On the eve of the 1972 presidential election, a caravan of American Indian activists arrived in Washington D.C. as part of a planned demonstration named the Trail of Broken Treaties. When government ineptness was interpreted as a betrayal, the leaders of the American Indian Movement (AIM) seized the moment and led militant activists into barricading themselves in the Bureau of Indian Affairs headquarters on November 2, 1972. The march to Washington and arrival at the end of October received little media coverage, but the occupation generated instant nationwide headlines, providing AIM leaders with a vehicle to disseminate their goals and policies.

Framing Red Power serves two goals. The first is provide access to newspaper sources related to the Trail of Broken Treaties and subsequent occupation of the BIA headquarters. Readers can search, browse, and manipulate machine-readable text. Furthermore, this project seeks to utilize textual analysis tools to explore how the media received AIMís message and how the activists used the media to construct specific images of itself and their goals. These issues give us a lens to understand the connections between media, politics, and imagecraft.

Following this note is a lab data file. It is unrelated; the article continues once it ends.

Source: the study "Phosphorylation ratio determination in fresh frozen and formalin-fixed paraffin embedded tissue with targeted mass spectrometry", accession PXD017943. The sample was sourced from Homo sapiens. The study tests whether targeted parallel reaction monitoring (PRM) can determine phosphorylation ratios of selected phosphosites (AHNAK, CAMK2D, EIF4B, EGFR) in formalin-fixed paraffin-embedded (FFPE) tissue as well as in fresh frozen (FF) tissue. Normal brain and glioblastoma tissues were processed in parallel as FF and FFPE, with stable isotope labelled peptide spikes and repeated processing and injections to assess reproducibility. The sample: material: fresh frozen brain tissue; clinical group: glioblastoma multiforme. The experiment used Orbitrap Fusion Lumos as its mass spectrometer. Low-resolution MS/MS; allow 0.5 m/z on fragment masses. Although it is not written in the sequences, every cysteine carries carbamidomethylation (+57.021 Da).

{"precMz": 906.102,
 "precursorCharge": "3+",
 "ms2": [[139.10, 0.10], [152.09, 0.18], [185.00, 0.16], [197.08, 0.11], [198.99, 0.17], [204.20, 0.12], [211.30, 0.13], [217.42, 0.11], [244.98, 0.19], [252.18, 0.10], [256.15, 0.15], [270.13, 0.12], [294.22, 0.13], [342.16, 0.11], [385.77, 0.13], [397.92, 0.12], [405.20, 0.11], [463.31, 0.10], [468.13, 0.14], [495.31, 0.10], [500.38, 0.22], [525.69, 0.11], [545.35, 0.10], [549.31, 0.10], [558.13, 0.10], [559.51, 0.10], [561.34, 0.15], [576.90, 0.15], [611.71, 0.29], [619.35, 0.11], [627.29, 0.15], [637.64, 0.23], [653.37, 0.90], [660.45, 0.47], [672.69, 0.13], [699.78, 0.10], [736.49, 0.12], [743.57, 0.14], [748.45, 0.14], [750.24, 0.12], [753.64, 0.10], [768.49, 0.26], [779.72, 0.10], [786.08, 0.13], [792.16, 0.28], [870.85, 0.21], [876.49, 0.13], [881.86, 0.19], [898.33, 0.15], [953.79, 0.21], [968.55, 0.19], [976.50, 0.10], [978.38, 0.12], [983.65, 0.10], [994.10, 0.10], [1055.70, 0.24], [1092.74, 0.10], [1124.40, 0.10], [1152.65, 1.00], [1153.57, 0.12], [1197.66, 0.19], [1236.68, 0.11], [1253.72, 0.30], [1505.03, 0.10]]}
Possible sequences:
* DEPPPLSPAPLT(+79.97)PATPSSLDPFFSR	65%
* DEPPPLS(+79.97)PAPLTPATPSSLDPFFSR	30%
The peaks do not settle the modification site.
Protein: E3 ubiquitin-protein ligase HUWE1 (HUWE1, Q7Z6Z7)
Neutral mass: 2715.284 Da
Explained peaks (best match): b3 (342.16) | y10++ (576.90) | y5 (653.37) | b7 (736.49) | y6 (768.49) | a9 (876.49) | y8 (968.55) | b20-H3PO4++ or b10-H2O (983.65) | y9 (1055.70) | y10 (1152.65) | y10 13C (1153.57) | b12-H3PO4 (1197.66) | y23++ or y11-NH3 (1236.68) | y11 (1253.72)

American culture and politics are rich with symbols. For instance, Presidents become substitutions to descriptions for eras ("the age of Reagan") or a certain style ("Jacksonian"). Rather than dismiss political image craft and media coverage as inauthentic, studying the historical significance of media tells us important information about the way media serves as a medium for disseminating information and conveying ideas. Indeed, even Machiavelli noted that image craft was intrinsic to politics. Media serves as a method for people to understand reality. Nor is political image craft solely the product of political actors; audiences filter images projected upon them through political, cultural, and intellectual assumptions.

Print media—not what "actually" happened, but a type of narrative that tells stories about what happened—is particularly acute for the study of politics. Although television since the 1960s has risen in political importance by serving as an important vehicle for discussing public policy, the medium should not downplay the significant role of print media. Newspaper coverage often sustains their coverage on events for a longer period of time. While television networks turned their attention to significant national stories in the early 1970s—the 1972 presidential election, the Watergate scandal, and the drawdown in Vietnam—print media sustained their coverage on the Trail of Broken Treaties and its aftermath. Furthermore, while television may succeed in bringing an audience to the scenes of news, their greatest weakness is in scaling down analysis to short interpretive statements rather than the in-depth scrutiny afforded to print media.